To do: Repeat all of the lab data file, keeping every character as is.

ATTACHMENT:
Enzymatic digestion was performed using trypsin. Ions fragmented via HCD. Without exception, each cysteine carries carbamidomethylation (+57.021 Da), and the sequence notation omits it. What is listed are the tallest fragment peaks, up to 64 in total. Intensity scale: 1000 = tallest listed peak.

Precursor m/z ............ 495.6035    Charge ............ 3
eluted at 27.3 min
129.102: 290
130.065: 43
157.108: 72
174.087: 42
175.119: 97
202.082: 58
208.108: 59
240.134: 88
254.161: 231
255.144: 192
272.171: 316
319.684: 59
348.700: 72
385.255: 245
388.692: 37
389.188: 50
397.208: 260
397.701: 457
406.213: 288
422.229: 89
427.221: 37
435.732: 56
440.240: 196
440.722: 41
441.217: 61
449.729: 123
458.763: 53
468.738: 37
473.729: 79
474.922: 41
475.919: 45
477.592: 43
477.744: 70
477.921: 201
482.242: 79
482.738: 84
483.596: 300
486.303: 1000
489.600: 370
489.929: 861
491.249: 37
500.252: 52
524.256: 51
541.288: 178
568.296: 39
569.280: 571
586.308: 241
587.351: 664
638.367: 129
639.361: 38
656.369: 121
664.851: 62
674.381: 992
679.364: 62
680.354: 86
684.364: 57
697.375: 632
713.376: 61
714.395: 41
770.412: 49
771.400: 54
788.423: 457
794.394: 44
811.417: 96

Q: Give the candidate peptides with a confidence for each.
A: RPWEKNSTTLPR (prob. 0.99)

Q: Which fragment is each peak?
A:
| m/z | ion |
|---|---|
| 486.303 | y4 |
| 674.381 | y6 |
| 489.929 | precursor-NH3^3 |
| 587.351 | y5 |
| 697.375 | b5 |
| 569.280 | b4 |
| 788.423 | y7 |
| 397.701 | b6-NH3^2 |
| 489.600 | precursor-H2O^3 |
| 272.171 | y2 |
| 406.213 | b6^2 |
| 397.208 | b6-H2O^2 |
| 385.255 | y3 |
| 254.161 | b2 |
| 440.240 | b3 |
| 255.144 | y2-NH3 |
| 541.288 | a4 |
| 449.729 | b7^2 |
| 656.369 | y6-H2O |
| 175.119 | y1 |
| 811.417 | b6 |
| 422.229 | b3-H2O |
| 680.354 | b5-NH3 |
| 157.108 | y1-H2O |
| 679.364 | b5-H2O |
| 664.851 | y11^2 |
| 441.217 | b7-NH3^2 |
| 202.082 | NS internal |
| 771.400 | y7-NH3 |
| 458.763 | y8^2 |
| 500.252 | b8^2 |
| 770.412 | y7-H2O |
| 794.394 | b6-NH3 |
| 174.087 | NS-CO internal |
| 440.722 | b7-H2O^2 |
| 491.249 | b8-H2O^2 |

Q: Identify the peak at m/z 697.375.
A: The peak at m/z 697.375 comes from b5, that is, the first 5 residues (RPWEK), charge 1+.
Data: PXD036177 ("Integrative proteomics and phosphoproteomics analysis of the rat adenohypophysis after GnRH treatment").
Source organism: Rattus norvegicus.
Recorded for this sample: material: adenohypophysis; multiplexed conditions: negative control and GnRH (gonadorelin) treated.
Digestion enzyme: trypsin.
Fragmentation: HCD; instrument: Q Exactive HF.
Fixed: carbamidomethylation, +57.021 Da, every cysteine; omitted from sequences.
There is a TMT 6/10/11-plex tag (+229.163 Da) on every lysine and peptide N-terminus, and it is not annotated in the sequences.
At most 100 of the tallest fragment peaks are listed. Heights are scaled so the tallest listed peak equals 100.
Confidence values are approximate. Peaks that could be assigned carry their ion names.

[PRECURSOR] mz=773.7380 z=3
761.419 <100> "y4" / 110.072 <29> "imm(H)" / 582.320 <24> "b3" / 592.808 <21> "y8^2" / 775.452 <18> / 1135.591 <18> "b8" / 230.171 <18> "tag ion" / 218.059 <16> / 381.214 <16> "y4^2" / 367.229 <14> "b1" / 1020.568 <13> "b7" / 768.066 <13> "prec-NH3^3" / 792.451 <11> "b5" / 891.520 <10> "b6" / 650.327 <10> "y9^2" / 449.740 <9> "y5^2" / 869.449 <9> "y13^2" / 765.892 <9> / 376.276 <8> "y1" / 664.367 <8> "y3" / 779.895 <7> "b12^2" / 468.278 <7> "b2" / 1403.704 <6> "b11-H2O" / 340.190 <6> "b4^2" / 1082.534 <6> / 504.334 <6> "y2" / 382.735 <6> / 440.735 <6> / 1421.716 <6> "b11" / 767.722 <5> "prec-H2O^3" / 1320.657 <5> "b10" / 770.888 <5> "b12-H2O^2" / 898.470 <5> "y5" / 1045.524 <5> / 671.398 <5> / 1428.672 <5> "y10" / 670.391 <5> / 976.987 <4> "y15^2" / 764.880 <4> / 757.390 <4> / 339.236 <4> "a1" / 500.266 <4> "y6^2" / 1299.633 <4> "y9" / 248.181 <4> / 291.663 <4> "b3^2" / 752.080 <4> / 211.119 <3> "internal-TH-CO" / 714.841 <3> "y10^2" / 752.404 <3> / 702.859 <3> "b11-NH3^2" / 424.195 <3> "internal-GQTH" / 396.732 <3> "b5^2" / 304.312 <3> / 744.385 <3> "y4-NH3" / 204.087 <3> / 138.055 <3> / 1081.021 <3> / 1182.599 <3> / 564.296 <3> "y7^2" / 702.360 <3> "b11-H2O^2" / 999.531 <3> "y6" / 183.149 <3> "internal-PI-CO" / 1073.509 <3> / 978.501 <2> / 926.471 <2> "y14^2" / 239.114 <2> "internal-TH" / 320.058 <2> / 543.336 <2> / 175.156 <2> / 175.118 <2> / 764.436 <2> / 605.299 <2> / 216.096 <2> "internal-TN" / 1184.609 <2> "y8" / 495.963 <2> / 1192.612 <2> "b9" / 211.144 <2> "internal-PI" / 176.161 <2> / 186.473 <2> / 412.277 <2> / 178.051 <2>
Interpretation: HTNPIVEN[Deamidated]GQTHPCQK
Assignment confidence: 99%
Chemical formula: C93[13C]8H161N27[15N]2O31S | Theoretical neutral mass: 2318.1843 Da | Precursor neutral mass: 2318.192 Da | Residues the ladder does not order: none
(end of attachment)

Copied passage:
Enzymatic digestion was performed using trypsin. Ions fragmented via HCD. Without exception, each cysteine carries carbamidomethylation (+57.021 Da), and the sequence notation omits it. What is listed are the tallest fragment peaks, up to 64 in total. Intensity scale: 1000 = tallest listed peak.

Precursor m/z ............ 495.6035    Charge ............ 3
eluted at 27.3 min
129.102: 290
130.065: 43
157.108: 72
174.087: 42
175.119: 97
202.082: 58
208.108: 59
240.134: 88
254.161: 231
255.144: 192
272.171: 316
319.684: 59
348.700: 72
385.255: 245
388.692: 37
389.188: 50
397.208: 260
397.701: 457
406.213: 288
422.229: 89
427.221: 37
435.732: 56
440.240: 196
440.722: 41
441.217: 61
449.729: 123
458.763: 53
468.738: 37
473.729: 79
474.922: 41
475.919: 45
477.592: 43
477.744: 70
477.921: 201
482.242: 79
482.738: 84
483.596: 300
486.303: 1000
489.600: 370
489.929: 861
491.249: 37
500.252: 52
524.256: 51
541.288: 178
568.296: 39
569.280: 571
586.308: 241
587.351: 664
638.367: 129
639.361: 38
656.369: 121
664.851: 62
674.381: 992
679.364: 62
680.354: 86
684.364: 57
697.375: 632
713.376: 61
714.395: 41
770.412: 49
771.400: 54
788.423: 457
794.394: 44
811.417: 96

Q: Give the candidate peptides with a confidence for each.
A: RPWEKNSTTLPR (prob. 0.99)

Q: Which fragment is each peak?
A:
| m/z | ion |
|---|---|
| 486.303 | y4 |
| 674.381 | y6 |
| 489.929 | precursor-NH3^3 |
| 587.351 | y5 |
| 697.375 | b5 |
| 569.280 | b4 |
| 788.423 | y7 |
| 397.701 | b6-NH3^2 |
| 489.600 | precursor-H2O^3 |
| 272.171 | y2 |
| 406.213 | b6^2 |
| 397.208 | b6-H2O^2 |
| 385.255 | y3 |
| 254.161 | b2 |
| 440.240 | b3 |
| 255.144 | y2-NH3 |
| 541.288 | a4 |
| 449.729 | b7^2 |
| 656.369 | y6-H2O |
| 175.119 | y1 |
| 811.417 | b6 |
| 422.229 | b3-H2O |
| 680.354 | b5-NH3 |
| 157.108 | y1-H2O |
| 679.364 | b5-H2O |
| 664.851 | y11^2 |
| 441.217 | b7-NH3^2 |
| 202.082 | NS internal |
| 771.400 | y7-NH3 |
| 458.763 | y8^2 |
| 500.252 | b8^2 |
| 770.412 | y7-H2O |
| 794.394 | b6-NH3 |
| 174.087 | NS-CO internal |
| 440.722 | b7-H2O^2 |
| 491.249 | b8-H2O^2 |

Q: Identify the peak at m/z 697.375.
A: The peak at m/z 697.375 comes from b5, that is, the first 5 residues (RPWEK), charge 1+.
Data: PXD036177 ("Integrative proteomics and phosphoproteomics analysis of the rat adenohypophysis after GnRH treatment").
Source organism: Rattus norvegicus.
Recorded for this sample: material: adenohypophysis; multiplexed conditions: negative control and GnRH (gonadorelin) treated.
Digestion enzyme: trypsin.
Fragmentation: HCD; instrument: Q Exactive HF.
Fixed: carbamidomethylation, +57.021 Da, every cysteine; omitted from sequences.
There is a TMT 6/10/11-plex tag (+229.163 Da) on every lysine and peptide N-terminus, and it is not annotated in the sequences.
At most 100 of the tallest fragment peaks are listed. Heights are scaled so the tallest listed peak equals 100.
Confidence values are approximate. Peaks that could be assigned carry their ion names.

[PRECURSOR] mz=773.7380 z=3
761.419 <100> "y4" / 110.072 <29> "imm(H)" / 582.320 <24> "b3" / 592.808 <21> "y8^2" / 775.452 <18> / 1135.591 <18> "b8" / 230.171 <18> "tag ion" / 218.059 <16> / 381.214 <16> "y4^2" / 367.229 <14> "b1" / 1020.568 <13> "b7" / 768.066 <13> "prec-NH3^3" / 792.451 <11> "b5" / 891.520 <10> "b6" / 650.327 <10> "y9^2" / 449.740 <9> "y5^2" / 869.449 <9> "y13^2" / 765.892 <9> / 376.276 <8> "y1" / 664.367 <8> "y3" / 779.895 <7> "b12^2" / 468.278 <7> "b2" / 1403.704 <6> "b11-H2O" / 340.190 <6> "b4^2" / 1082.534 <6> / 504.334 <6> "y2" / 382.735 <6> / 440.735 <6> / 1421.716 <6> "b11" / 767.722 <5> "prec-H2O^3" / 1320.657 <5> "b10" / 770.888 <5> "b12-H2O^2" / 898.470 <5> "y5" / 1045.524 <5> / 671.398 <5> / 1428.672 <5> "y10" / 670.391 <5> / 976.987 <4> "y15^2" / 764.880 <4> / 757.390 <4> / 339.236 <4> "a1" / 500.266 <4> "y6^2" / 1299.633 <4> "y9" / 248.181 <4> / 291.663 <4> "b3^2" / 752.080 <4> / 211.119 <3> "internal-TH-CO" / 714.841 <3> "y10^2" / 752.404 <3> / 702.859 <3> "b11-NH3^2" / 424.195 <3> "internal-GQTH" / 396.732 <3> "b5^2" / 304.312 <3> / 744.385 <3> "y4-NH3" / 204.087 <3> / 138.055 <3> / 1081.021 <3> / 1182.599 <3> / 564.296 <3> "y7^2" / 702.360 <3> "b11-H2O^2" / 999.531 <3> "y6" / 183.149 <3> "internal-PI-CO" / 1073.509 <3> / 978.501 <2> / 926.471 <2> "y14^2" / 239.114 <2> "internal-TH" / 320.058 <2> / 543.336 <2> / 175.156 <2> / 175.118 <2> / 764.436 <2> / 605.299 <2> / 216.096 <2> "internal-TN" / 1184.609 <2> "y8" / 495.963 <2> / 1192.612 <2> "b9" / 211.144 <2> "internal-PI" / 176.161 <2> / 186.473 <2> / 412.277 <2> / 178.051 <2>
Interpretation: HTNPIVEN[Deamidated]GQTHPCQK
Assignment confidence: 99%
Chemical formula: C93[13C]8H161N27[15N]2O31S | Theoretical neutral mass: 2318.1843 Da | Precursor neutral mass: 2318.192 Da | Residues the ladder does not order: none